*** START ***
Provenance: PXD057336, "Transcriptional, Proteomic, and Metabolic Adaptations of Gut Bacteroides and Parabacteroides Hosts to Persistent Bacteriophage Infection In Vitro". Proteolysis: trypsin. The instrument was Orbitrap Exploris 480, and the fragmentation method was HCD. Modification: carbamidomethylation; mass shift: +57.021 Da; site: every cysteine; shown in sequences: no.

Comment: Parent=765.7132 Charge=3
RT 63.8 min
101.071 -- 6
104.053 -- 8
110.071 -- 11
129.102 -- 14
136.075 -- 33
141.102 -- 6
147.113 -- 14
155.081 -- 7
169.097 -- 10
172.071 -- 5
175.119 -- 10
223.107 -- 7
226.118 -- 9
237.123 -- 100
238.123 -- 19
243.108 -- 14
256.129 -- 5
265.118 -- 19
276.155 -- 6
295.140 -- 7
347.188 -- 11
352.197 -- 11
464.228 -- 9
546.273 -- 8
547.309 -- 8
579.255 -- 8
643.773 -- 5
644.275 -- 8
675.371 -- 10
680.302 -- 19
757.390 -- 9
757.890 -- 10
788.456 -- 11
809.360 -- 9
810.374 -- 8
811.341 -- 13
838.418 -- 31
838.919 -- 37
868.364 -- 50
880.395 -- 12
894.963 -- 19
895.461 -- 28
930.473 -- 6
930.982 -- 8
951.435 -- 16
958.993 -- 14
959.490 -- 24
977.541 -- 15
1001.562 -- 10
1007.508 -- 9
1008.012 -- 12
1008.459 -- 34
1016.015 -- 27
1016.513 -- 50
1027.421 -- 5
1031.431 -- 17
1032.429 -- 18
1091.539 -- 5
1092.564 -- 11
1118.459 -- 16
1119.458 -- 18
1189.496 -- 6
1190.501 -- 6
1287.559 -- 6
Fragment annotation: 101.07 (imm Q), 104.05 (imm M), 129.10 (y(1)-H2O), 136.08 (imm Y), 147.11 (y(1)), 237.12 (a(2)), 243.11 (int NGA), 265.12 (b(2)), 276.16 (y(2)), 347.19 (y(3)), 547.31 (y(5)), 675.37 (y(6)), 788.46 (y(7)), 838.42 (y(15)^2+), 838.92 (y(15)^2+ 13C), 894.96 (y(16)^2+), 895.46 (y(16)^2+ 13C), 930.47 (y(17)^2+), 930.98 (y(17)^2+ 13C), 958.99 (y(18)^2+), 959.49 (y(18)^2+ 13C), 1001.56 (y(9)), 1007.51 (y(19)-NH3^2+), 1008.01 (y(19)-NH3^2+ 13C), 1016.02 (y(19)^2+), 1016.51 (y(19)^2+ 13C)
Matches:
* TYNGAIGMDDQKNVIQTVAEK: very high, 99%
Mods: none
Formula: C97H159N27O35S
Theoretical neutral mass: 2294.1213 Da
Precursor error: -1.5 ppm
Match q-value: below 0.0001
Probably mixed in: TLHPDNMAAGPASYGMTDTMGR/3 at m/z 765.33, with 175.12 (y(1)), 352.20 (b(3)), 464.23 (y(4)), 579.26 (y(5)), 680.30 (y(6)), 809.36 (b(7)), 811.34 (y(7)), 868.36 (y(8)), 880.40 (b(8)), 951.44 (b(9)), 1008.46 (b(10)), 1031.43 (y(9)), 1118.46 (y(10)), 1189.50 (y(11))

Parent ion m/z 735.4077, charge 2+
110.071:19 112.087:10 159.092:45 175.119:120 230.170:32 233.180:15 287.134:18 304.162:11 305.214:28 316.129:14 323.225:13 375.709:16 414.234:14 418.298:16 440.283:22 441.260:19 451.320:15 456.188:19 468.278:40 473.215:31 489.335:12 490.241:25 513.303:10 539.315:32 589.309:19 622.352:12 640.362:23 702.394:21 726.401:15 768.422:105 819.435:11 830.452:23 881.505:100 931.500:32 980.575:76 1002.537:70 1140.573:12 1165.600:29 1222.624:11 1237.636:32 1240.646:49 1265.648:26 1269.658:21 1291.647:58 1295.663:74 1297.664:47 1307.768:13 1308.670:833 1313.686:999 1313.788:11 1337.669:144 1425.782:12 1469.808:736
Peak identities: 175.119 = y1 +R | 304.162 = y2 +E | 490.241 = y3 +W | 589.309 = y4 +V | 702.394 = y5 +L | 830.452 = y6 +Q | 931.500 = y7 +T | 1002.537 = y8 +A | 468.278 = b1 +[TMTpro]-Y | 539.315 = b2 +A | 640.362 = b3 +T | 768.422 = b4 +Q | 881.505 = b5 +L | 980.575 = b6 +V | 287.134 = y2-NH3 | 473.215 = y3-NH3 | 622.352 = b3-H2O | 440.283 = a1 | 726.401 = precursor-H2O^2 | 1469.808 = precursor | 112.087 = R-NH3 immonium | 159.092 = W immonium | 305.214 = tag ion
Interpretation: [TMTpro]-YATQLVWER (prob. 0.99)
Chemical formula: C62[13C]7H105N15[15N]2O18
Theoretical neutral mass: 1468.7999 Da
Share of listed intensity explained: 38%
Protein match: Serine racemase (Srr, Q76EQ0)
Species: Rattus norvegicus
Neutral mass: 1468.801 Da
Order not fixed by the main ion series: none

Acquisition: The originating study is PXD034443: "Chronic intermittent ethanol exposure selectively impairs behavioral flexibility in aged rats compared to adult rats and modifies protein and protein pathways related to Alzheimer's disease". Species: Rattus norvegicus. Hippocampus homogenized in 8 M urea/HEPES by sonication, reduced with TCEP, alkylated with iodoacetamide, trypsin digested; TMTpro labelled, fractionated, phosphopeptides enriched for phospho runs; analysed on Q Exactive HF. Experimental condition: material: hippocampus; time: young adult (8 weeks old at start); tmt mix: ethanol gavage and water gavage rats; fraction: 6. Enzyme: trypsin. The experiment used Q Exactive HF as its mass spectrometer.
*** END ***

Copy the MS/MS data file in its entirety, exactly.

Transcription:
Provenance: PXD057336, "Transcriptional, Proteomic, and Metabolic Adaptations of Gut Bacteroides and Parabacteroides Hosts to Persistent Bacteriophage Infection In Vitro". Proteolysis: trypsin. The instrument was Orbitrap Exploris 480, and the fragmentation method was HCD. Modification: carbamidomethylation; mass shift: +57.021 Da; site: every cysteine; shown in sequences: no.

Comment: Parent=765.7132 Charge=3
RT 63.8 min
101.071 -- 6
104.053 -- 8
110.071 -- 11
129.102 -- 14
136.075 -- 33
141.102 -- 6
147.113 -- 14
155.081 -- 7
169.097 -- 10
172.071 -- 5
175.119 -- 10
223.107 -- 7
226.118 -- 9
237.123 -- 100
238.123 -- 19
243.108 -- 14
256.129 -- 5
265.118 -- 19
276.155 -- 6
295.140 -- 7
347.188 -- 11
352.197 -- 11
464.228 -- 9
546.273 -- 8
547.309 -- 8
579.255 -- 8
643.773 -- 5
644.275 -- 8
675.371 -- 10
680.302 -- 19
757.390 -- 9
757.890 -- 10
788.456 -- 11
809.360 -- 9
810.374 -- 8
811.341 -- 13
838.418 -- 31
838.919 -- 37
868.364 -- 50
880.395 -- 12
894.963 -- 19
895.461 -- 28
930.473 -- 6
930.982 -- 8
951.435 -- 16
958.993 -- 14
959.490 -- 24
977.541 -- 15
1001.562 -- 10
1007.508 -- 9
1008.012 -- 12
1008.459 -- 34
1016.015 -- 27
1016.513 -- 50
1027.421 -- 5
1031.431 -- 17
1032.429 -- 18
1091.539 -- 5
1092.564 -- 11
1118.459 -- 16
1119.458 -- 18
1189.496 -- 6
1190.501 -- 6
1287.559 -- 6
Fragment annotation: 101.07 (imm Q), 104.05 (imm M), 129.10 (y(1)-H2O), 136.08 (imm Y), 147.11 (y(1)), 237.12 (a(2)), 243.11 (int NGA), 265.12 (b(2)), 276.16 (y(2)), 347.19 (y(3)), 547.31 (y(5)), 675.37 (y(6)), 788.46 (y(7)), 838.42 (y(15)^2+), 838.92 (y(15)^2+ 13C), 894.96 (y(16)^2+), 895.46 (y(16)^2+ 13C), 930.47 (y(17)^2+), 930.98 (y(17)^2+ 13C), 958.99 (y(18)^2+), 959.49 (y(18)^2+ 13C), 1001.56 (y(9)), 1007.51 (y(19)-NH3^2+), 1008.01 (y(19)-NH3^2+ 13C), 1016.02 (y(19)^2+), 1016.51 (y(19)^2+ 13C)
Matches:
* TYNGAIGMDDQKNVIQTVAEK: very high, 99%
Mods: none
Formula: C97H159N27O35S
Theoretical neutral mass: 2294.1213 Da
Precursor error: -1.5 ppm
Match q-value: below 0.0001
Probably mixed in: TLHPDNMAAGPASYGMTDTMGR/3 at m/z 765.33, with 175.12 (y(1)), 352.20 (b(3)), 464.23 (y(4)), 579.26 (y(5)), 680.30 (y(6)), 809.36 (b(7)), 811.34 (y(7)), 868.36 (y(8)), 880.40 (b(8)), 951.44 (b(9)), 1008.46 (b(10)), 1031.43 (y(9)), 1118.46 (y(10)), 1189.50 (y(11))

Parent ion m/z 735.4077, charge 2+
110.071:19 112.087:10 159.092:45 175.119:120 230.170:32 233.180:15 287.134:18 304.162:11 305.214:28 316.129:14 323.225:13 375.709:16 414.234:14 418.298:16 440.283:22 441.260:19 451.320:15 456.188:19 468.278:40 473.215:31 489.335:12 490.241:25 513.303:10 539.315:32 589.309:19 622.352:12 640.362:23 702.394:21 726.401:15 768.422:105 819.435:11 830.452:23 881.505:100 931.500:32 980.575:76 1002.537:70 1140.573:12 1165.600:29 1222.624:11 1237.636:32 1240.646:49 1265.648:26 1269.658:21 1291.647:58 1295.663:74 1297.664:47 1307.768:13 1308.670:833 1313.686:999 1313.788:11 1337.669:144 1425.782:12 1469.808:736
Peak identities: 175.119 = y1 +R | 304.162 = y2 +E | 490.241 = y3 +W | 589.309 = y4 +V | 702.394 = y5 +L | 830.452 = y6 +Q | 931.500 = y7 +T | 1002.537 = y8 +A | 468.278 = b1 +[TMTpro]-Y | 539.315 = b2 +A | 640.362 = b3 +T | 768.422 = b4 +Q | 881.505 = b5 +L | 980.575 = b6 +V | 287.134 = y2-NH3 | 473.215 = y3-NH3 | 622.352 = b3-H2O | 440.283 = a1 | 726.401 = precursor-H2O^2 | 1469.808 = precursor | 112.087 = R-NH3 immonium | 159.092 = W immonium | 305.214 = tag ion
Interpretation: [TMTpro]-YATQLVWER (prob. 0.99)
Chemical formula: C62[13C]7H105N15[15N]2O18
Theoretical neutral mass: 1468.7999 Da
Share of listed intensity explained: 38%
Protein match: Serine racemase (Srr, Q76EQ0)
Species: Rattus norvegicus
Neutral mass: 1468.801 Da
Order not fixed by the main ion series: none

Acquisition: The originating study is PXD034443: "Chronic intermittent ethanol exposure selectively impairs behavioral flexibility in aged rats compared to adult rats and modifies protein and protein pathways related to Alzheimer's disease". Species: Rattus norvegicus. Hippocampus homogenized in 8 M urea/HEPES by sonication, reduced with TCEP, alkylated with iodoacetamide, trypsin digested; TMTpro labelled, fractionated, phosphopeptides enriched for phospho runs; analysed on Q Exactive HF. Experimental condition: material: hippocampus; time: young adult (8 weeks old at start); tmt mix: ethanol gavage and water gavage rats; fraction: 6. Enzyme: trypsin. The experiment used Q Exactive HF as its mass spectrometer.